Long-distance bound local anaphors in Korean-An empirical study of the Korean anaphor caki-casin

Ji Hye Kim, James H. Yoon

Research output: Contribution to journalArticlepeer-review


In this paper we argue that the Korean anaphor caki-casin, taken thus far to be a local anaphor, can be bound long-distance in certain cases as an exempt anaphor. We make this argument on the basis of an experimental study where the subjects were asked to judge the grammaticality of sentences with long-distance bound caki-casin and to choose between the strict and sloppy readings in contexts of ellipsis/proform. A majority of subjects accepted long-distance bound caki-casin and preferred strict readings, indicating that long-distance bound caki-casin is behaving as an exempt anaphor. Speakers who accepted sentences with long-distance bound caki-casin were sensitive to logophoric factors that are known to influence exempt binding. These results imply that the core vs. exempt binding distinction (Pollard and Sag, 1992, 1994; Reinhart and Reuland, 1993) exists even in languages like Korean with a rich inventory of anaphors-local and long-distance-suggesting that the core-exempt dichotomy is orthogonal to the local vs. long-distance property of anaphors (Cole et al., 2001; Huang and Liu, 2001). More generally, the results indicate that both grammar and the interfaces are involved in anaphor binding.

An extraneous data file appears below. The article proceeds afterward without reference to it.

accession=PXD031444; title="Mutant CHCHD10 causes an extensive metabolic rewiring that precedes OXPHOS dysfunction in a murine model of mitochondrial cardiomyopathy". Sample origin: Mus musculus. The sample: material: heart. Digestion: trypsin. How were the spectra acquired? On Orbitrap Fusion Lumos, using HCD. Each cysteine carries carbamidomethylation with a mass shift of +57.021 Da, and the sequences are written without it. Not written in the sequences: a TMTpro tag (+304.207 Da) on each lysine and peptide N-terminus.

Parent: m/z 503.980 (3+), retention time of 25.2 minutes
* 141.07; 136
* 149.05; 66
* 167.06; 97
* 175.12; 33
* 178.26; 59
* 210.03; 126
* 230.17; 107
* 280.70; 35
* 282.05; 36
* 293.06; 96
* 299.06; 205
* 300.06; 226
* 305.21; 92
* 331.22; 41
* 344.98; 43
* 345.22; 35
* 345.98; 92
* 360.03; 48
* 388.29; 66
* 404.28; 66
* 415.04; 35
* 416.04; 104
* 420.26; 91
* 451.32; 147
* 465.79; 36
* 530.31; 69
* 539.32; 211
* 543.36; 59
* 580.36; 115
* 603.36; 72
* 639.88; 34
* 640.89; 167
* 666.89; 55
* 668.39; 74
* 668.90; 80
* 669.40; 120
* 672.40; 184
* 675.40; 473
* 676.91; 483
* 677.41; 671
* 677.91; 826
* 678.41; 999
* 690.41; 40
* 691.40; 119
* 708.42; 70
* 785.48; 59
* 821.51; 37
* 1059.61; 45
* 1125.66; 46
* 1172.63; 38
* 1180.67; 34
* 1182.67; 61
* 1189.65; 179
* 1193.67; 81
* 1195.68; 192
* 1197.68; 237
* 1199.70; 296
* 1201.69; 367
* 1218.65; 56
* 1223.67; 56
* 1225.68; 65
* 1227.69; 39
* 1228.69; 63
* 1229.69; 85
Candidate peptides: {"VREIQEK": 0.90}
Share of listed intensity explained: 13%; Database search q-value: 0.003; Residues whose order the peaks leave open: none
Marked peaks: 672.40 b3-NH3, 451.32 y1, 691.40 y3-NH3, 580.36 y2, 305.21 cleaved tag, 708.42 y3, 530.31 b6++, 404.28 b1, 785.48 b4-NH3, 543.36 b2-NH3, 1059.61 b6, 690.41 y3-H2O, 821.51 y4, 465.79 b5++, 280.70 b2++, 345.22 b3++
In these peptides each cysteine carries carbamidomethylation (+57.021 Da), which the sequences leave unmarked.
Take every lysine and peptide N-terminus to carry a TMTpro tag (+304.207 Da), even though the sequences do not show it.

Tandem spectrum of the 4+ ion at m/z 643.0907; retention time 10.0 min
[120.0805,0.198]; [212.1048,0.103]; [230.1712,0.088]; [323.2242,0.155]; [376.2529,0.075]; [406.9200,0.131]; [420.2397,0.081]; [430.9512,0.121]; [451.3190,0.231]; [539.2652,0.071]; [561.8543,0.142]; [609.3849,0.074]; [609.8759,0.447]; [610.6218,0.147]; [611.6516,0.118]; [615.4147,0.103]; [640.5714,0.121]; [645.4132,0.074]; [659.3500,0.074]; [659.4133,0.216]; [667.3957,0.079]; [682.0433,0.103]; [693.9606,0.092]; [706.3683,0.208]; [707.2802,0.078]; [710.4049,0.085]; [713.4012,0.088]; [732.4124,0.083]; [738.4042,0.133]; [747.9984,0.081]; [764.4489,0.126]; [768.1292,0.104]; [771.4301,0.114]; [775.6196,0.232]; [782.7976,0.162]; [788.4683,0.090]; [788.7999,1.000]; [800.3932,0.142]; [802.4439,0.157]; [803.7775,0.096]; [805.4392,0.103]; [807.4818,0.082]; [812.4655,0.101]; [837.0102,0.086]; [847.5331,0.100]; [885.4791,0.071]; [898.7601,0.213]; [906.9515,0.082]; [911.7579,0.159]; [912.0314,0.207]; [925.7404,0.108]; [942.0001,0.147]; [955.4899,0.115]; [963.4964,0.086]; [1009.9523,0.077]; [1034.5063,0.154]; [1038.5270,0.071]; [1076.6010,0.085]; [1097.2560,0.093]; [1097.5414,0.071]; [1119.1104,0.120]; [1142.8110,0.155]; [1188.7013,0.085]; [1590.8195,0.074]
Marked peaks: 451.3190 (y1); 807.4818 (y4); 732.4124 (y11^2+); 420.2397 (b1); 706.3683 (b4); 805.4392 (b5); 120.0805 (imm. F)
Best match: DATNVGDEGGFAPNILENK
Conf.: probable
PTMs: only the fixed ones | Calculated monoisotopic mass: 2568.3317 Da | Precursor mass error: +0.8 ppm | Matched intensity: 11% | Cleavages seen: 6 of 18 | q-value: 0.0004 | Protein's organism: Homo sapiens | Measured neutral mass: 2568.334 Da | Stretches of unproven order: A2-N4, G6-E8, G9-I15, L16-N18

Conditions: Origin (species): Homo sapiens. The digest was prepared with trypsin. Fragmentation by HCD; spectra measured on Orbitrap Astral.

Original languageEnglish (US)
Pages (from-to)733-755
Number of pages23
Issue number5
StatePublished - May 2009


  • Anaphor
  • Exempt binding
  • Korean
  • Logophoricity

ASJC Scopus subject areas

  • Language and Linguistics
  • Linguistics and Language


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